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12:00 AM
 | 
Aug 09, 2010
 |  BioCentury  |  Strategy

Shire Early and Late

Shire's Movetis acquisition, new venture fund underpin two-armed growth strategy

Shire plc's proposed acquisition of Movetis N.V. fits one arm of the company's growth strategy by acquiring near-to-market or marketed products for specialty indications.

At the same time, Shire is looking to underpin its second arm, which has used acquisitions to build a platform of earlier stage niche products, by putting some $50 million into a new venture vehicle that will make small equity investments in early stage biotechs that could provide growth opportunities in the long term.

The proposed acquisition of Movetis, announced last week, adds a product to Shire's gastrointestinal business that can affect the top line from day one: Resolor prucalopride is approved in Europe and Switzerland to treat chronic constipation in women for whom laxatives fail to provide adequate relief.

The serotonin (5-HT4) receptor agonist was part of the GI portfolio that Johnson & Johnson spun out into Movetis in 2006. The biotech received European rights.

Shire will acquire Movetis for €19 per share in cash, or €428 million ($559.5 million), which is a 74% premium to Movetis' close of €10.90 on Aug. 2, and a 55% premium to its IPO price of €12.25 last December.

The newco raised €49 million in a single venture round in 2007 and then €97.7 million ($146 million) in the IPO, and still had €100 million in cash at March 31 (see "Moving On," A17).

Shire's GI portfolio includes two drugs for ulcerative colitis: Lialda mesalamine, a 5-aminosalicylate (5-ASA) mesalazine that uses delayed release Multi-Matrix system (MMX) technology from Cosmo Pharmaceuticals S.p.A., and Pentasa mesalamine. For the first six months of 2010, Shire posted GI sales of $252 million, up 20% from 1H09.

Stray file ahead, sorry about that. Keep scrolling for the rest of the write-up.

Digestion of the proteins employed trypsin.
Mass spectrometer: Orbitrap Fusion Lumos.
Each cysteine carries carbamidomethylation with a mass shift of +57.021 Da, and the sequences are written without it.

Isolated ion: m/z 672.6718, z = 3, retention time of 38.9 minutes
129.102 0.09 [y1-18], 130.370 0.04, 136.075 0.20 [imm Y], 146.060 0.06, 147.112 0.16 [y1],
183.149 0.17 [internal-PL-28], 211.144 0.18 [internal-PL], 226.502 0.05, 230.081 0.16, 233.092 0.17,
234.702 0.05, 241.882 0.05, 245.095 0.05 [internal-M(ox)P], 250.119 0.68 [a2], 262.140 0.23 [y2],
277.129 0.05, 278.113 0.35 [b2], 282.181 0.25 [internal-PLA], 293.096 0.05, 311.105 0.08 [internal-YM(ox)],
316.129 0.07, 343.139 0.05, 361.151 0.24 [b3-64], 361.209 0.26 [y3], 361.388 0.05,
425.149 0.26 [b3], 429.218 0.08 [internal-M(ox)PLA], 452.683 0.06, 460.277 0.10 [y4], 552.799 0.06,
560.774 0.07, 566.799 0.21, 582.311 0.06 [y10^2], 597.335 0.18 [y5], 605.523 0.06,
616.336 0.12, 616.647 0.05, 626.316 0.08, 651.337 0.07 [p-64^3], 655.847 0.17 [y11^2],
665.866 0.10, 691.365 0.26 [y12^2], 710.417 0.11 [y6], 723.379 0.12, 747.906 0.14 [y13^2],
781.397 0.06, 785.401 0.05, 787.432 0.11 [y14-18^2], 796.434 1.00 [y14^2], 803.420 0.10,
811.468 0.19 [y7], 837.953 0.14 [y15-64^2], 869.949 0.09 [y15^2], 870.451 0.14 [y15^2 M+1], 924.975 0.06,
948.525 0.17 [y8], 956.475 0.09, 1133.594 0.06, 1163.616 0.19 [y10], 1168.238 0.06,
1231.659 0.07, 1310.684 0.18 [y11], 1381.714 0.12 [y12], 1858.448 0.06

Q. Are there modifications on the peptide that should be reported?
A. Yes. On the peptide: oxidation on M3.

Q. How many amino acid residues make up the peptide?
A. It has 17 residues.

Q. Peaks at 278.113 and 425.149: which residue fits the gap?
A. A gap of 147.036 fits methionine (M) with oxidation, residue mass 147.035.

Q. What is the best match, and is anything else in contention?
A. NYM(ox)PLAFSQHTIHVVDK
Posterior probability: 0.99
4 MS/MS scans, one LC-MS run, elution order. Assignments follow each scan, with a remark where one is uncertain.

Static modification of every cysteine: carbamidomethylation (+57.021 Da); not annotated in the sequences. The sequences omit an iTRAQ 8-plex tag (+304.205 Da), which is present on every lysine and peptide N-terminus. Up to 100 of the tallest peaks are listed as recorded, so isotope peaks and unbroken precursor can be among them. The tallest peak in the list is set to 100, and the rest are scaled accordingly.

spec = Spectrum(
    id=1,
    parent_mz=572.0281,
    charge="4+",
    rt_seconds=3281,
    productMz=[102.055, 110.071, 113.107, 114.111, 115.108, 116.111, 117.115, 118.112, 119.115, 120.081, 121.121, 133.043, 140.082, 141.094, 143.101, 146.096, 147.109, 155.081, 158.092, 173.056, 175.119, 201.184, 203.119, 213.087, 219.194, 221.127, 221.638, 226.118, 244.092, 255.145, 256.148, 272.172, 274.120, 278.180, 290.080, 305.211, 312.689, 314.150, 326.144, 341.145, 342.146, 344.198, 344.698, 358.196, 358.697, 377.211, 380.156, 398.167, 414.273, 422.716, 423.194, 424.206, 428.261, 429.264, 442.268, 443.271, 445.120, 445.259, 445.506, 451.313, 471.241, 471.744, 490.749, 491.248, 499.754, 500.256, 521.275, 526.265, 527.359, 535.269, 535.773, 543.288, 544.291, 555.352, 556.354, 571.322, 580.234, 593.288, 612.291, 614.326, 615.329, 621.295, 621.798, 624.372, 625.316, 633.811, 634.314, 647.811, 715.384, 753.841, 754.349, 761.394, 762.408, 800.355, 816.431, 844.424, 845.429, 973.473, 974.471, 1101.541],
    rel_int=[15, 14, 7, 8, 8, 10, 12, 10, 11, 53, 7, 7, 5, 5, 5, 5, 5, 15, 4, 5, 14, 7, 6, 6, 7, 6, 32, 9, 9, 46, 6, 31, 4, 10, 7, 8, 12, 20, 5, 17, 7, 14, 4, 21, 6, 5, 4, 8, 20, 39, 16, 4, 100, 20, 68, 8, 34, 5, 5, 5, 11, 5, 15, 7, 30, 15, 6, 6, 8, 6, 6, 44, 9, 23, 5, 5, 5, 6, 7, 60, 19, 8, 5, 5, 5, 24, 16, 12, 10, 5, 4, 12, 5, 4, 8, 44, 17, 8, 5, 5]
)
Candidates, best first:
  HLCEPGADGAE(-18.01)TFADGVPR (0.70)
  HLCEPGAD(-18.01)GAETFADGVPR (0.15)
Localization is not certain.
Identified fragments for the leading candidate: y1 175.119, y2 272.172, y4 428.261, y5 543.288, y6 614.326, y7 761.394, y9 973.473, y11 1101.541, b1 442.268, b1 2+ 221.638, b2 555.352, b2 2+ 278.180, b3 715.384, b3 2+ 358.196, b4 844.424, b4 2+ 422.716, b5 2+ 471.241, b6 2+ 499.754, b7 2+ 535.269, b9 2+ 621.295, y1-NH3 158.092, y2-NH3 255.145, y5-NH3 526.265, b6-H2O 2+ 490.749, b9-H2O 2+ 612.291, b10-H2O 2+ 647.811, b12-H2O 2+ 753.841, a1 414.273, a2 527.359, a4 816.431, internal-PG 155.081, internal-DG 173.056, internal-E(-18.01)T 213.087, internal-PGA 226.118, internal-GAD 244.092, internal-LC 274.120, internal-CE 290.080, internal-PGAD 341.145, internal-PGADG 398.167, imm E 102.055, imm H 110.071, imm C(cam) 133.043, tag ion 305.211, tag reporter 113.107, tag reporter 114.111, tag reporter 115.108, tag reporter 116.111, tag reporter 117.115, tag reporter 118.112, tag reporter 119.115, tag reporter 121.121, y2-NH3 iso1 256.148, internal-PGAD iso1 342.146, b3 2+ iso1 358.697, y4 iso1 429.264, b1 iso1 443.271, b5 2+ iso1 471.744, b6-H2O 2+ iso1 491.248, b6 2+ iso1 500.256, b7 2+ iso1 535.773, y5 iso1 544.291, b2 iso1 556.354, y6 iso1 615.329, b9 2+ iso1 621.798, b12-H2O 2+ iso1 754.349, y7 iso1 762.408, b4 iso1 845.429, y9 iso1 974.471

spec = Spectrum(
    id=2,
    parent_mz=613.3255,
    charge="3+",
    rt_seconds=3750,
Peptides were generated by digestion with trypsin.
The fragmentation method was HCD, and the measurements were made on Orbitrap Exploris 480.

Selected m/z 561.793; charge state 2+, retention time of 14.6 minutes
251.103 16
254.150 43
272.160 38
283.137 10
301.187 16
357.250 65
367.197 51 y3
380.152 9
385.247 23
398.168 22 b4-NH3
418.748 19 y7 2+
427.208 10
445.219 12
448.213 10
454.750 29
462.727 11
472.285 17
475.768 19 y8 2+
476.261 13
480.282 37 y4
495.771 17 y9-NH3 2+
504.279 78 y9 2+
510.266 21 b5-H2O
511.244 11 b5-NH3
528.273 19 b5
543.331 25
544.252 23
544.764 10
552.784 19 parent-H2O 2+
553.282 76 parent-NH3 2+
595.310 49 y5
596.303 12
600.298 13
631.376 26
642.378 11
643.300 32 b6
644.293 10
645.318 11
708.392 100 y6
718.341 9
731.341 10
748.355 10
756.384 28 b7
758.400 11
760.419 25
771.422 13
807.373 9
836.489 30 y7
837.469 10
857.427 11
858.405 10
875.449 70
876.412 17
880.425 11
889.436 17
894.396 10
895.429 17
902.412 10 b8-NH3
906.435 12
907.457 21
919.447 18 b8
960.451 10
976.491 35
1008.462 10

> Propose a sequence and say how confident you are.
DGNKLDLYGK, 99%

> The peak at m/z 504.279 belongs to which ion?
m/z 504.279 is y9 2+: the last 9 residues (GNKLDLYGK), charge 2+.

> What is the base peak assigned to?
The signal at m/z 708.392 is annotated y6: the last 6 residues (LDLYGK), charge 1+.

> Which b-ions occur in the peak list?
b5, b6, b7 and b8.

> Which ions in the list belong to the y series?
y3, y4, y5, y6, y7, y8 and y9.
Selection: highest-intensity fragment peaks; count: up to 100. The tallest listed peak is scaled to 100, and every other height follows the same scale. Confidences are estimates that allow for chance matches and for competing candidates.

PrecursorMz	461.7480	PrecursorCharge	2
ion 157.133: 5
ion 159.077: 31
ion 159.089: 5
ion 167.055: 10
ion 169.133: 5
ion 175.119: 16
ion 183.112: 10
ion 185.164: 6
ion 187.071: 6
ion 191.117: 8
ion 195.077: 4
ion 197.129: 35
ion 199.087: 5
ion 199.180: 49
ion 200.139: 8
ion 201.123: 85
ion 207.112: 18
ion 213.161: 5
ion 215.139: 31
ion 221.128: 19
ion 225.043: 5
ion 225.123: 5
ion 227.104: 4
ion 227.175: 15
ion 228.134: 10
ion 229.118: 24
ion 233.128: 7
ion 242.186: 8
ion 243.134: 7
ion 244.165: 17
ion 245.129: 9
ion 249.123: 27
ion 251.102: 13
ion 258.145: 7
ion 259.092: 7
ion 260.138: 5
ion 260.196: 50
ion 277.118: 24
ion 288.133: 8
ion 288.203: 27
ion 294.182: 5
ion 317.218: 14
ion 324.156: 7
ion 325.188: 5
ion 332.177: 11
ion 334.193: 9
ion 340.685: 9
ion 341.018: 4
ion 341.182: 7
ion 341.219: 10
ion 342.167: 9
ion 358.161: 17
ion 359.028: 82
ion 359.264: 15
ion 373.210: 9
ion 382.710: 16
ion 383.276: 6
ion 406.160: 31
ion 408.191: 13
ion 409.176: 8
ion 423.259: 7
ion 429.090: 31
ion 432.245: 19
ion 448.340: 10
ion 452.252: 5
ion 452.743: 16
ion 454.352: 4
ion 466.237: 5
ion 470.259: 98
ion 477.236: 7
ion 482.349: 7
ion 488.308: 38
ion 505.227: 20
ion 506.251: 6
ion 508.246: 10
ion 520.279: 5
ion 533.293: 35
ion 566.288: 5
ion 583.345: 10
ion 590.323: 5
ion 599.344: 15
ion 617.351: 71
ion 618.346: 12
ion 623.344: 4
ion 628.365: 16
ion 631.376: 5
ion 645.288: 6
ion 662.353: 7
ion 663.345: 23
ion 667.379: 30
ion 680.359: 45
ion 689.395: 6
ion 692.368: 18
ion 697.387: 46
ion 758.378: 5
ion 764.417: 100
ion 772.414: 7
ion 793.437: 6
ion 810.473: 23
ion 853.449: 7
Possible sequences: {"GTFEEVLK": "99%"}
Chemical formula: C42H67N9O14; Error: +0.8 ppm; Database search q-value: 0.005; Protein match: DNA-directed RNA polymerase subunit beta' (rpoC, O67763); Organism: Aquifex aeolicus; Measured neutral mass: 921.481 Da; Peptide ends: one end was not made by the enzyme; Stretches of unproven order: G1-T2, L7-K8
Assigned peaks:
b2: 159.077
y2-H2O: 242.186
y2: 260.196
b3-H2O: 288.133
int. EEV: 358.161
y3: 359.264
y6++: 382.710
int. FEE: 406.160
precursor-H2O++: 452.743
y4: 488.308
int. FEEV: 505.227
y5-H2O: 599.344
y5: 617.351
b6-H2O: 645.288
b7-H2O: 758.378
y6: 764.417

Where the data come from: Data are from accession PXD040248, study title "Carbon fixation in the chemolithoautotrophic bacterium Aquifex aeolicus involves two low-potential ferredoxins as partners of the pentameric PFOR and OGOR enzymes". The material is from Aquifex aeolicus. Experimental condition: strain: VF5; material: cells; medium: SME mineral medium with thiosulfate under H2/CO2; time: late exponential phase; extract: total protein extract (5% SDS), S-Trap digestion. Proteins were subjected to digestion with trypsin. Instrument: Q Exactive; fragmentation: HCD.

"What I see of Movetis is not an atypical transaction," CEO Angus Russell told BioCentury. He described the strategy as one of "bolt-on" acquisitions, "where we see subgroups of patients around the world where there is good data being brought with a new treatment to treat these very tight subgroups of patients."

Russell noted Resolor's label fits that description, which the company anticipates will support the case for premium pricing.

"You have real pharmacoeconomic data that you can take to the pricing authority or regulator. And you can say to them, 'I'm not asking to treat all people with severe constipation, I just want the ones that you've tried on cheap laxatives that have failed, and you know there is no other alternative,'" Russell said.

The argument seems to have resonated with NICE in the U.K., which last week issued a preliminary appraisal recommend-ing Resolor as an option on the NHS for women with chronic constipation in whom laxatives have failed to provide adequate relief.

Platform success

Shire recognized 10 years ago that growth through internal R&D would become more and more difficult, which led it to focus on M&A to acquire marketed products, and to invest R&D on line extensions, particularly in its core ADHD franchise.

However, some of...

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